The quantitative real-time PCR amplification was carried out in a total volume of 25.0 µL, containing 2.0 µL 100 × diluted cDNA, 12.5 µL 2 × SYBR Premix Ex TaqTM II (Applied Biosystems, USA), 0.5 µL of each primers (10 mmol L-1) and 9.5 µL DEPC-water. For CfNOS, a 91 bp product was amplified with the primers P1 and P2 (Table 1). Two β-actin primers and two CfEF-1α (elongation factor 1 alpha from scallop C. farreri) primers (Table 1) were used to amplify 94 and 86 bp fragments, respectively, as internal controls to verify the successful reverse transcription and calibrate the cDNA template. The β-actin was referenced in the tissue distribution analysis and stimulation experiments, while the CfEF-1α was used in the developmental expression analysis of CfNOS mRNA as described by Shi et al. [36]. The SYBR Green real-time PCR assay was carried out in an ABI PRISM 7300 Sequence Detection System (Applied Biosystems) according to the manual. After the PCR program, dissociation curve analysis of amplification products was performed to confirm that only one PCR product was amplified and detected. To maintain consistency, the baseline was set automatically by the ABI 7300 SDS software V 2.0. The 2−ΔΔCT method was used to analyze the relative expression level of CfNOS [37].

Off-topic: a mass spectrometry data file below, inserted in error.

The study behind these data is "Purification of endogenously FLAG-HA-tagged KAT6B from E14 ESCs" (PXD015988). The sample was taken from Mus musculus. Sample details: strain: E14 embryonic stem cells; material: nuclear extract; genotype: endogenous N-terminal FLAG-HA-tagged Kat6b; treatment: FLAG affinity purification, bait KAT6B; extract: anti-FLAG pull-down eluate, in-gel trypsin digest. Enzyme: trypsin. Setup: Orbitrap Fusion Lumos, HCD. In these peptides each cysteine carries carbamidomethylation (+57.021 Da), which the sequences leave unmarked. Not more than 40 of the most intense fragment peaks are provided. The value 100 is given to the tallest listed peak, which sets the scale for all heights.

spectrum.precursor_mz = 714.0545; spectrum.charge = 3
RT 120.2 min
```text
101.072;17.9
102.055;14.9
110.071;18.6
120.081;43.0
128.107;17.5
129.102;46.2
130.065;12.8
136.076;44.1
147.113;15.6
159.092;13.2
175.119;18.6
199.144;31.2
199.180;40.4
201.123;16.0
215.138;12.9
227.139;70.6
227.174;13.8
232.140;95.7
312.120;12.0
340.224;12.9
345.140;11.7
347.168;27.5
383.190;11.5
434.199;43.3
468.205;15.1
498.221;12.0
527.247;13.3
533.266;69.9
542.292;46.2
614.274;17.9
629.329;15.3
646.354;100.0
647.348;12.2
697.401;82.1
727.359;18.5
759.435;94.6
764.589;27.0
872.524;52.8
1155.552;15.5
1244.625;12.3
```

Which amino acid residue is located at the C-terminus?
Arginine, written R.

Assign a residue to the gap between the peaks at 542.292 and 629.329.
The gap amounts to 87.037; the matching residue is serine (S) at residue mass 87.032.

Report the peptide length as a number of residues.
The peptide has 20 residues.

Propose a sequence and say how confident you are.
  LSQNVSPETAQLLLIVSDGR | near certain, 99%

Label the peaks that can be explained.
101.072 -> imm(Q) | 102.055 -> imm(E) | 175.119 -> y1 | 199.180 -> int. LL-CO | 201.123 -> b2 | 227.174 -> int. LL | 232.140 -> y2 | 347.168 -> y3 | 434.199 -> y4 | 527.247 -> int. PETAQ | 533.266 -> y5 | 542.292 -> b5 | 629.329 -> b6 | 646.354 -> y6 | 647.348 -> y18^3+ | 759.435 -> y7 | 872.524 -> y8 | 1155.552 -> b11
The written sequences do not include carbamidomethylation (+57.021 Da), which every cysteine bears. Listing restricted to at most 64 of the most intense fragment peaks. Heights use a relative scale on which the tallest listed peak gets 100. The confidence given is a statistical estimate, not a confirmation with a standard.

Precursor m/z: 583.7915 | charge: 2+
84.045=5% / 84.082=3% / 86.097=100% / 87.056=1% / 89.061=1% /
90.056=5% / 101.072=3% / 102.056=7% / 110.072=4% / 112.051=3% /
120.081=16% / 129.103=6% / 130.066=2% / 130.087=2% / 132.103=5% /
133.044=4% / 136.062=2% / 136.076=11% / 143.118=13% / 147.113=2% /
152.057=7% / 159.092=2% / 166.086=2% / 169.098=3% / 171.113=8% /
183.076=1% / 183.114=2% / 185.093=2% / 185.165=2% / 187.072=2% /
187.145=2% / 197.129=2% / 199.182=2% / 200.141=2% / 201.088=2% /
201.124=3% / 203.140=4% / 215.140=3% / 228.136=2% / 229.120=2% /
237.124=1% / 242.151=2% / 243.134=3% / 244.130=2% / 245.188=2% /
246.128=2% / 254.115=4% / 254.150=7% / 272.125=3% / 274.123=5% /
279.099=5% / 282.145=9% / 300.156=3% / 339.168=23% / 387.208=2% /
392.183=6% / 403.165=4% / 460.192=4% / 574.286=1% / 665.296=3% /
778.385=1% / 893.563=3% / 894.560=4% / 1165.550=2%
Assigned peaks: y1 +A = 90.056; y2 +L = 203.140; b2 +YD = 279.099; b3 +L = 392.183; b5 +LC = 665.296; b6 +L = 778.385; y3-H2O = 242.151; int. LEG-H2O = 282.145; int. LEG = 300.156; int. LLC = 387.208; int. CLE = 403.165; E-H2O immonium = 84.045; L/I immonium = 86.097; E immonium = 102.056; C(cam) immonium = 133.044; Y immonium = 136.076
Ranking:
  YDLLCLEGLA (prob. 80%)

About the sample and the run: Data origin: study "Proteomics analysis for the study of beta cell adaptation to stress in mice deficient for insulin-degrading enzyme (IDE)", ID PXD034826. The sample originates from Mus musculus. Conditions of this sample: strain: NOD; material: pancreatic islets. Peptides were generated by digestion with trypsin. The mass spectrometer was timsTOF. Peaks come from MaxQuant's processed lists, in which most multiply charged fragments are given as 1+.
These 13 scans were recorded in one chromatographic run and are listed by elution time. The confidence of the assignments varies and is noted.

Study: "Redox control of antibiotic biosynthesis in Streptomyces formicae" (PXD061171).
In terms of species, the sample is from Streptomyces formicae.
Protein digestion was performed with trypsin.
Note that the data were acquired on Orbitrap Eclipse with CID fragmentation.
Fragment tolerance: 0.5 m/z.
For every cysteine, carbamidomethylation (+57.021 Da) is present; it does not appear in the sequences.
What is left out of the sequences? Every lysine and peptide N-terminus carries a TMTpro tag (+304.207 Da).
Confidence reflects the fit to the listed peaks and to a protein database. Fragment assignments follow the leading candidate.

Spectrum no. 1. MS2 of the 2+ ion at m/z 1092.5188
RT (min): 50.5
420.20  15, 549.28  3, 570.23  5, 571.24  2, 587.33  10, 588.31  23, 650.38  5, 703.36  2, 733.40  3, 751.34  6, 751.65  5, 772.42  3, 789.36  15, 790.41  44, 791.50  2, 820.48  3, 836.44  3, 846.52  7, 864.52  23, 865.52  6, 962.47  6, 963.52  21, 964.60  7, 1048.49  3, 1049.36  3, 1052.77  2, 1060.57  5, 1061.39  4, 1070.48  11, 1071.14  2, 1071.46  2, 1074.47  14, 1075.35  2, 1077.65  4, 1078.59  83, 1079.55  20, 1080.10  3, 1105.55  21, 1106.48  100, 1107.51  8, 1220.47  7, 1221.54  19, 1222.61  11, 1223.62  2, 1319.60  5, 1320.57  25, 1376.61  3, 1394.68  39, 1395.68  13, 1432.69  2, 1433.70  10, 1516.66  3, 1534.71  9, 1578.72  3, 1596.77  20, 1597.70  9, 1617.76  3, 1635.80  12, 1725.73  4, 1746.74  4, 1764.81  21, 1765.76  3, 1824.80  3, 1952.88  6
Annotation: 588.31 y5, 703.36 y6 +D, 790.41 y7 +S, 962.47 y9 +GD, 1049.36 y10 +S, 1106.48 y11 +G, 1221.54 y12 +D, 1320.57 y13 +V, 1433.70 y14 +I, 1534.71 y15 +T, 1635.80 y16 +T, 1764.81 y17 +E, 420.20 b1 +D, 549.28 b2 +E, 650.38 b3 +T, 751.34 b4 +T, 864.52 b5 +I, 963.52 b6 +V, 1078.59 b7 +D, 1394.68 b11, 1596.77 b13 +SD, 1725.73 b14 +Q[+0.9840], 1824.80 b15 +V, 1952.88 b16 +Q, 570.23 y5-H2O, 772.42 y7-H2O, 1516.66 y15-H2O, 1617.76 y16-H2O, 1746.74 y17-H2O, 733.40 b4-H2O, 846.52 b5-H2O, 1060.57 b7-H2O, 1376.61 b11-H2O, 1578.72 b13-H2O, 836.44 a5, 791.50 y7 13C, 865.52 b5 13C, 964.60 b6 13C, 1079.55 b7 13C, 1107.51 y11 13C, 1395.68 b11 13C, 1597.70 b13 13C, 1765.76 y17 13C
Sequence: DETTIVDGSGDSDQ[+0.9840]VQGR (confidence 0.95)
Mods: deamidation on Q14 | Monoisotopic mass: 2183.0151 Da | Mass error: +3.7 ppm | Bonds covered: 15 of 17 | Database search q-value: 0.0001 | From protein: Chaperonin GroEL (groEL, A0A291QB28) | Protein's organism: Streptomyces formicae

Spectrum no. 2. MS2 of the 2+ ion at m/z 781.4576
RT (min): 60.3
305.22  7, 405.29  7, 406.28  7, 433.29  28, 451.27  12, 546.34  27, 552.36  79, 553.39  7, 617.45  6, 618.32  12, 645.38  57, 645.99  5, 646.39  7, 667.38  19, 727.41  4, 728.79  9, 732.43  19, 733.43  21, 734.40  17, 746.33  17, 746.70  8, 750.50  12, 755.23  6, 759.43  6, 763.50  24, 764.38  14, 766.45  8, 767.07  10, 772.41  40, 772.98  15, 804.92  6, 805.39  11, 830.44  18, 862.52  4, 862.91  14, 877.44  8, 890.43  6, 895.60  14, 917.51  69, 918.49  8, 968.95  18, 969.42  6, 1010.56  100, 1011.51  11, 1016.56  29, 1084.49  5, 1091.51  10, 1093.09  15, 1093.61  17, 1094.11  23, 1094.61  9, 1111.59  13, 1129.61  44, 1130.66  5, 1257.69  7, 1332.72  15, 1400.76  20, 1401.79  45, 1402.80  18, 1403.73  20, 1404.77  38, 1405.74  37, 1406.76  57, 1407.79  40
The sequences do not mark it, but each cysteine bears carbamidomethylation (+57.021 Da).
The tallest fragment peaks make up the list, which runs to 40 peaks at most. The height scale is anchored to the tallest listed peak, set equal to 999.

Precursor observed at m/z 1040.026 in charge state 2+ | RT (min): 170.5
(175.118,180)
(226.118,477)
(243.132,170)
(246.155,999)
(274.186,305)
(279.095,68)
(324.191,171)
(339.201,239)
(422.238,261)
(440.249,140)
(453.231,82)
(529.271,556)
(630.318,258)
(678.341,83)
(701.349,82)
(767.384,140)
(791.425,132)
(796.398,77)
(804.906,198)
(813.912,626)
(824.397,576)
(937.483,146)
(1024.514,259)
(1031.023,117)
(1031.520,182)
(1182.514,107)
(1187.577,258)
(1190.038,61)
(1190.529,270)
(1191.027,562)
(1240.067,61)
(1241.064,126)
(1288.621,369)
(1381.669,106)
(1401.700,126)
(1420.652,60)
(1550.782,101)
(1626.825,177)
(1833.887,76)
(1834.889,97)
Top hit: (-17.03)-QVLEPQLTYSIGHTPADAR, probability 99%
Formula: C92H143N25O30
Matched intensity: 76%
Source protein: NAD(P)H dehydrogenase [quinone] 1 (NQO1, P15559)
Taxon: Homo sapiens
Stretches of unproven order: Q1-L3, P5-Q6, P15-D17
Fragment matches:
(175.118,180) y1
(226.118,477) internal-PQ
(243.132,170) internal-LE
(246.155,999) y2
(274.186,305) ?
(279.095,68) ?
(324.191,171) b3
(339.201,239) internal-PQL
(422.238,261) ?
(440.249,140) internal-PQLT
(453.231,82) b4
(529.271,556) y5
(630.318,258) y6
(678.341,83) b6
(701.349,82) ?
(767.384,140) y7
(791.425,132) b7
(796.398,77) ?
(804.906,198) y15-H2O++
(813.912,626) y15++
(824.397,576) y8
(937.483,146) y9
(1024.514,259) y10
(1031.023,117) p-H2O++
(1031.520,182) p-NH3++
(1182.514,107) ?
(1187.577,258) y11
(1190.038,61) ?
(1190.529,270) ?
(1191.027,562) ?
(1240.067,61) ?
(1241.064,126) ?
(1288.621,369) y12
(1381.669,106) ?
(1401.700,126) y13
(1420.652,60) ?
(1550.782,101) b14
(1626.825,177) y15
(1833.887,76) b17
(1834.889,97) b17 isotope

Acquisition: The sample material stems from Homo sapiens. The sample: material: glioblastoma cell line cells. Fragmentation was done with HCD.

Recombinant expression of CfNOS protein

The cDNA fragment encoding the oxygenase domain and FMN binding region of CfNOS was amplified from the cDNA library of scallops using Promega Taq polymerase with specific primers RbF and RbR (Table 1). The PCR products were gel-purified and cloned into pEASY-E1 expression vector (Transgen, China) according to the Usage Information of pEASY-E1 expression system. The recombinant plasmid (pEASY-E1-CfNOS) was transformed into Trans1-T1 phage resistant chemically competent cell of E. coli (Transgen). The forward positive clones were screened by PCR with vector primer T7pro and antisense primer RbR (Table 1), and further confirmed by sequencing. The valid recombinant plasmid (pEASY-E1-CfNOS) was extracted and transformed into E. coli BL21 (DE3)-Transetta (Transgen).